- The Monster Mash: Toss in different kinds of NPCs from time to time. Monsters are like player characters; they work better on teams; and high level foes know this. Enemies that can attack the players in multiple ways; and try to use multiple enemies whenever possible. A 16HD medusa with allies immune to her petrifying gaze, as well as some undead bruisers (like giant skeletons) to grapple and pester opponents can be a frightening encounter. While the skeletons likely aren't even a threat to the party, they can complicate things for the party - and that complication is a powerful inducer of fear and excitement.
- Casting Casualties: High-level casters are powerful and dangerous. Players know that, and intelligent enemies know that. In fact, almost everyone in a fantasy world should know that. Many of them are godlike in their own ways; and while they have a variety of ways to counter attacks and offensive tricks directed at them, each time they do they're using up resources (or more importantly, actions) which make it more and more difficult to keep up the pace. Enemies will prepare for spell-casters. A volley of arrows can render a mirror image spell void. Readied actions are their bane. A group of low-level mooks can afford a few charges of spells like lightning bolt or even CL 9 magic missile to activate when casters begin casting. Due to way Concentration works (that is, you must save against the damage you've taken during the casting), repeated hits require progressively larger DCs.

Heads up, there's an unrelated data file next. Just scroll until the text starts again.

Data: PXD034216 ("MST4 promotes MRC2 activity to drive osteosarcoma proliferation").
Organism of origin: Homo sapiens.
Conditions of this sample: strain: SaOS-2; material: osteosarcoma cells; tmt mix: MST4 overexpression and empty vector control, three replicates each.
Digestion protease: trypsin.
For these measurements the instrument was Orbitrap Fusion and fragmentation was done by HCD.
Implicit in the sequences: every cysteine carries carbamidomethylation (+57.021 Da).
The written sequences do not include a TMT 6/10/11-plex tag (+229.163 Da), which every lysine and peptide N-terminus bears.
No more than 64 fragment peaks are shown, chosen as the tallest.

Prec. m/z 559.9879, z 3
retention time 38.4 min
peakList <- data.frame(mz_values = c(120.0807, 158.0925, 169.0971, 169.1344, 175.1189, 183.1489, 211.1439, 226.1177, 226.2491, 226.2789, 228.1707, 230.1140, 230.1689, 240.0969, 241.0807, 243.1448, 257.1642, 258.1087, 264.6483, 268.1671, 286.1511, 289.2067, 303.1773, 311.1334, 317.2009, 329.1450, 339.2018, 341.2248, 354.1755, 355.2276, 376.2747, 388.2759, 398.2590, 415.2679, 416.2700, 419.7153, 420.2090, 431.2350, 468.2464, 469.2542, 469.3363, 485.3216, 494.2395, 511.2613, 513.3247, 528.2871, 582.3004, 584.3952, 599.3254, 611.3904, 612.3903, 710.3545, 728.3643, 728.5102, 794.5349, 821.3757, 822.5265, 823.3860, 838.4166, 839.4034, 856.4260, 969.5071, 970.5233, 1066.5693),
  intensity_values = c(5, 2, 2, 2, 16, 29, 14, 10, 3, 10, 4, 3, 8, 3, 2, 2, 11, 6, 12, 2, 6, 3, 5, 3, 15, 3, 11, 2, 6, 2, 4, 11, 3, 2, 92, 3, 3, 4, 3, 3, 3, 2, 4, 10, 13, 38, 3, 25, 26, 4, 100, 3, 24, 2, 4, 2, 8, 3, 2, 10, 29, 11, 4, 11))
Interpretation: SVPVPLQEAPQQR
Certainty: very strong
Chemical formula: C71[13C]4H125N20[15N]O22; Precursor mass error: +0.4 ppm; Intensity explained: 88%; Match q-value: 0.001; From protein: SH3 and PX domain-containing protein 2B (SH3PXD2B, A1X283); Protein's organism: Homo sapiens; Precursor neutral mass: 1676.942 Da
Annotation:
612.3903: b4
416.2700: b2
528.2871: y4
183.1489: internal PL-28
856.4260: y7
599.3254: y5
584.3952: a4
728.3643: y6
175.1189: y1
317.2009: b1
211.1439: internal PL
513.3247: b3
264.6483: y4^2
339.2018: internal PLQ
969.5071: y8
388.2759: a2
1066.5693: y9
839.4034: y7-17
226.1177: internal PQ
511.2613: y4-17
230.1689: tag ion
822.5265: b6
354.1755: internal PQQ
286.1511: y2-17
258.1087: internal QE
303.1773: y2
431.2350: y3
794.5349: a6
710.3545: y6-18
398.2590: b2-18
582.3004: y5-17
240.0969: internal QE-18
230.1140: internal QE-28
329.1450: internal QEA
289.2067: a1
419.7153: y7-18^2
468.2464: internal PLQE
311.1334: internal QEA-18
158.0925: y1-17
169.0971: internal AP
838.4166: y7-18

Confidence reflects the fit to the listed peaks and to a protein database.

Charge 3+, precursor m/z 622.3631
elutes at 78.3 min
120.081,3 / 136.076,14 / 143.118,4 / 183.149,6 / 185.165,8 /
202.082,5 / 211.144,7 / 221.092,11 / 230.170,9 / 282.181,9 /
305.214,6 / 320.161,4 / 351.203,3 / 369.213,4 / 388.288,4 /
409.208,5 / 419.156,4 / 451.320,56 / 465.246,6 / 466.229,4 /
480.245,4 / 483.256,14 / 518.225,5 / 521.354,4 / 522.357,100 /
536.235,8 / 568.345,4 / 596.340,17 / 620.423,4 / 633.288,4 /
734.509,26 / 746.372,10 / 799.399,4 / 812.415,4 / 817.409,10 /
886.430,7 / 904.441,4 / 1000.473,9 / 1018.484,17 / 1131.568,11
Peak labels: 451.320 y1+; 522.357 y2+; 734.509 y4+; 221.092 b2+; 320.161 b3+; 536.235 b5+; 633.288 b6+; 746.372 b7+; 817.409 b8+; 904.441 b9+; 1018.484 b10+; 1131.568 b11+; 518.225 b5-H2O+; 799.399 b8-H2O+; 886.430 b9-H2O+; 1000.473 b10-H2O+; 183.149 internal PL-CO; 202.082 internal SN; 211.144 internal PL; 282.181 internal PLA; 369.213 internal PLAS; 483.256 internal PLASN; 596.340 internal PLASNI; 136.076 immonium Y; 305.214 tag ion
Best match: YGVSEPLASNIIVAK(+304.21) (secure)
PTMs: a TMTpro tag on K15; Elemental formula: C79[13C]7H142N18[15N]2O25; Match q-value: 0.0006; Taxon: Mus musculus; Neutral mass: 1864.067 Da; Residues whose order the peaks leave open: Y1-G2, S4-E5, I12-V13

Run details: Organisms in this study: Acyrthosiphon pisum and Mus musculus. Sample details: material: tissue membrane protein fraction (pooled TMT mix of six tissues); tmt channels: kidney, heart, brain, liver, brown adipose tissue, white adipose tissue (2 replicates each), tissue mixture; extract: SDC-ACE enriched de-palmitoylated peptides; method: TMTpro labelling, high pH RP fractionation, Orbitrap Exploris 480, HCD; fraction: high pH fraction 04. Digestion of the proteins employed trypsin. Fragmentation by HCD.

Vials of acid lobbed via slings are exceptionally good for this too. Same with alchemist fire, breath weapons, and so forth. Also, breaking line of sight or line of effect during the casting of something is often enough to drive a caster bonkers; since it often ruins their spell (or in the case of spells like fireball can end up detonating them too-close to the caster). Virtually anything that can nickle and dime a caster while they're casting will pester the hell out of them; and the more Concentration checks you can force the better. Also, melf's acid arrow applied liberally is an excellent method for stacking on not only immediate Concentration problems, but also lingering problems.